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Research Efforts Under Evaluation in Low-Grade Serous Ovarian Cancer
Volume 1
Issue 1

Dr Salani on Research With MEK Inhibition in KRAS-Mutant Serous Ovarian Cancer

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Ritu Salani, MD, MBA, discusses pathways implicated in low-grade serous ovarian cancer that may be viable for targeted therapy development.

Ritu Salani, MD, MBA, gynecologic oncologist, director, Gynecologic Oncology, University of California, Los Angeles (UCLA), UCLA Health, discusses pathways in low-grade serous ovarian cancer that may be viable for targeted therapy development, as well as potential reasons why prior research with MEK inhibitors have shown suboptimal results.

One of the pathways involved low-grade serous ovarian cancer is the hormone pathway, Salani begins. Many patients with low-grade serous ovarian cancers tend to have high estrogen-receptor and progesterone-receptor expression levels, making them more susceptible to hormonal targeting, she explains. Studies are ongoing to investigate the replacement of chemotherapy with hormone strategies as well as the use of adjuvant hormonal therapies, she reports. These approaches could be compelling alternatives, Salani emphasizes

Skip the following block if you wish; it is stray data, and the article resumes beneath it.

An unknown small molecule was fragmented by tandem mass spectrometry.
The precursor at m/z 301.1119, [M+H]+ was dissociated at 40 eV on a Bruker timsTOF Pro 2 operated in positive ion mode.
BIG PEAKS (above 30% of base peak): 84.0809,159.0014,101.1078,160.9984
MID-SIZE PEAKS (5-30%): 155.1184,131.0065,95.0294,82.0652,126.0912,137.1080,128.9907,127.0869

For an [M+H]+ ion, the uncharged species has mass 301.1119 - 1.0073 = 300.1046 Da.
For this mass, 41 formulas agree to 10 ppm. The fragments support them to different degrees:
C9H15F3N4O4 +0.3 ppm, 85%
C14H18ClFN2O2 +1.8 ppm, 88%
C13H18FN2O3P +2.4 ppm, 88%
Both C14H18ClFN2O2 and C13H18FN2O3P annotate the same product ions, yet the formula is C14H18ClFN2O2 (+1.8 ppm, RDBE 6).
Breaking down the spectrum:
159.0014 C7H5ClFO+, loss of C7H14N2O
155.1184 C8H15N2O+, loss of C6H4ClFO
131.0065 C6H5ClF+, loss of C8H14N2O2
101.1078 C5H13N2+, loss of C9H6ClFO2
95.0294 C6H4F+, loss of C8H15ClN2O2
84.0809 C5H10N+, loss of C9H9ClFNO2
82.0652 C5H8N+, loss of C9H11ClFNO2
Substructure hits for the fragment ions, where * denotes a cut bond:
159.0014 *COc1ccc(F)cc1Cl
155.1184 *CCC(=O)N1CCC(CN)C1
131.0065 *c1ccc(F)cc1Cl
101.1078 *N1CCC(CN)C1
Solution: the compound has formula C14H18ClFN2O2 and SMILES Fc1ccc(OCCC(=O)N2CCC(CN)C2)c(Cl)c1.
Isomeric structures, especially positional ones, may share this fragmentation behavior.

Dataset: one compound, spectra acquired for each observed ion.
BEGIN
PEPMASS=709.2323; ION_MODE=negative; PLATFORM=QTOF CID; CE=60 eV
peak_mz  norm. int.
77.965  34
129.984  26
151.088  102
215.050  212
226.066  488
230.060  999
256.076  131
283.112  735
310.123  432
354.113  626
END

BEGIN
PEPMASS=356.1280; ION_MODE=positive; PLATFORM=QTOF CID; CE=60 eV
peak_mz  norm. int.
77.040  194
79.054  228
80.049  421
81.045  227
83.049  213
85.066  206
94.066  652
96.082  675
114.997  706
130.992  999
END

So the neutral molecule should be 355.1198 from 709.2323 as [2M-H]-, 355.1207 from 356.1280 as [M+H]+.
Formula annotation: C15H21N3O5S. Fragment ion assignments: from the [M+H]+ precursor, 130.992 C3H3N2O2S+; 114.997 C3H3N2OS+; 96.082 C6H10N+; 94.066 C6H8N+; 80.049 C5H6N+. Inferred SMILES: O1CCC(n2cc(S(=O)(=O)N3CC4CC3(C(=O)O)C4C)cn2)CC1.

Another emerging target for drug development is the KRAS pathway, Salani continues. Mutations in this pathway are frequently found in patients with low-grade serous ovarian cancers, and targeting this pathway has proven effective in patients who do not harbor a KRAS mutation, she reports. MEK inhibitors can be used to inhibit KRAS signaling in KRAS-mutant tumors. Although MEK inhibitors have demonstrated favorable outcomes, progress is slow, and they have yet to significantly alter the standard of care or the overall treatment landscape for low-grade serous ovarian cancer, Salani says.

Several challenges may have impeded the progress of research in this field, she states. One major issue is the rarity of low-grade serous ovarian cancer, which makes it difficult to recruit enough participants to clinical trials in a timely fashion, Salani says. Despite recruitment challenges, some promising signals have been observed. Another significant issue is the adverse effects (AEs) associated with MEK inhibitors, she notes. Many patients with low-grade serous ovarian cancer are young women, and the AEs can be particularly debilitating for them. For instance, MEK inhibitors can cause severe rashes, often on the face, which can be very disruptive and require treatment breaks. This AE can accordingly limit the continuous administration of therapy, complicating treatment protocols, Salani explains. Despite these obstacles, research aiming to leverage hormonal and KRAS pathways remains promising, she concludes.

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